4. Past success
Past success definitely creates credentials and confidence, but it also creates a comfort zone. For example, after capturing major market share in India, Zomato entered Dubai as its first international market for expansion. Its quick success in Dubai gave a false sense of confidence to the team, and the company rapidly expanded into many new markets. Along with rapid expansion, the company also faced a few setbacks and understood that the battle in every market is different than in the Indian market. The company put in a lot of effort to localise and cusstomise the product in new markets and it tasted success again.

5. Unclear communication
Sometimes companies don't think clearly about how their audience will perceive their brand communication. Unclear or incorrect communication hurts brand’s credibility and position in the marketplace. For instance, KFC worked closely with Oprah Winfrey to promote a new line of chicken. Millions of Americans had downloaded free coupons after the offer was featured on The Oprah Winfrey Show and her website. KFC didn't gauge the demand correctly and ended up unable to deliver free chicken to many customers, which made them angry. Later, KFC cancelled the free chicken deal, apologised to its customers and pushed the date to use the coupons.

6. Poor product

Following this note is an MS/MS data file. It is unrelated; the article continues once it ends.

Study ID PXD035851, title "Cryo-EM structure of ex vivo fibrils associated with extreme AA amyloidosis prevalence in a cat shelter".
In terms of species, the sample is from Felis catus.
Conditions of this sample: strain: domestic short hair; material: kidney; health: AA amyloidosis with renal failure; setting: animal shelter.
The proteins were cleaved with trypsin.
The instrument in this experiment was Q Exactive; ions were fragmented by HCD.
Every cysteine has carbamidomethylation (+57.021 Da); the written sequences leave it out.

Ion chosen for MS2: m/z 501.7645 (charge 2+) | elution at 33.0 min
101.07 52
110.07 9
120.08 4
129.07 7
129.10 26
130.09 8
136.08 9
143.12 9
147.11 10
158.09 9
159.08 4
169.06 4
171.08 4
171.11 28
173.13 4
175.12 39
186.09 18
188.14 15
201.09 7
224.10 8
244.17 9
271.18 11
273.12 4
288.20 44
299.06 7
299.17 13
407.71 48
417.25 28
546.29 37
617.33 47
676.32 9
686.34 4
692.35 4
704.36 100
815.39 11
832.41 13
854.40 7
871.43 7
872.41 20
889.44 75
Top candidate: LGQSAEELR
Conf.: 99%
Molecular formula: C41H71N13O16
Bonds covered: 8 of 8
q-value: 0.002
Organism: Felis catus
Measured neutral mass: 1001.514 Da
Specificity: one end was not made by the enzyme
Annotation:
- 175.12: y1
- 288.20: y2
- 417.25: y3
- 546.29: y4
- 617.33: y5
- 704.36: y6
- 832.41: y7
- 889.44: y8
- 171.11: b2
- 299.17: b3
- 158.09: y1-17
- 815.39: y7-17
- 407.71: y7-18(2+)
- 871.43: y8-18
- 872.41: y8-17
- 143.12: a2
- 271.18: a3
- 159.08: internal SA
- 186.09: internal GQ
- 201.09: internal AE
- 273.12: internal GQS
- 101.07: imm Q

A great product is the foundation of a great brand and plays a very important role in demand creation. But a bad product can lead to a lot of negative word of mouth. For instance, Samsung's Galaxy Note 7 smartphone became one of the most discussed technological failures of 2016. It was found that a manufacturing defect in the phones' batteries had caused some of them to generate excessive heat, resulting in fires.

7. Selected market segment
Every entrepreneur dreams that his or her startup will become the next unicorn. To achieve this quickly, they try to do multiple things to acquire clients and customers. To create a strong position in the market, it is very important to the choose market segment wisely. In the early 2000s, internet penetration in India was low and it was difficult to convince people to upload their profiles on a matrimony site. Though Shaadi.com was launched, the market was not ready for an online matchmaking service. So the company first targeted NRIs (non-resident Indians) in countries like the US and UK. After gaining substantial user base in those markets, the company started marketing campaigns in India.

8. Unclear strategy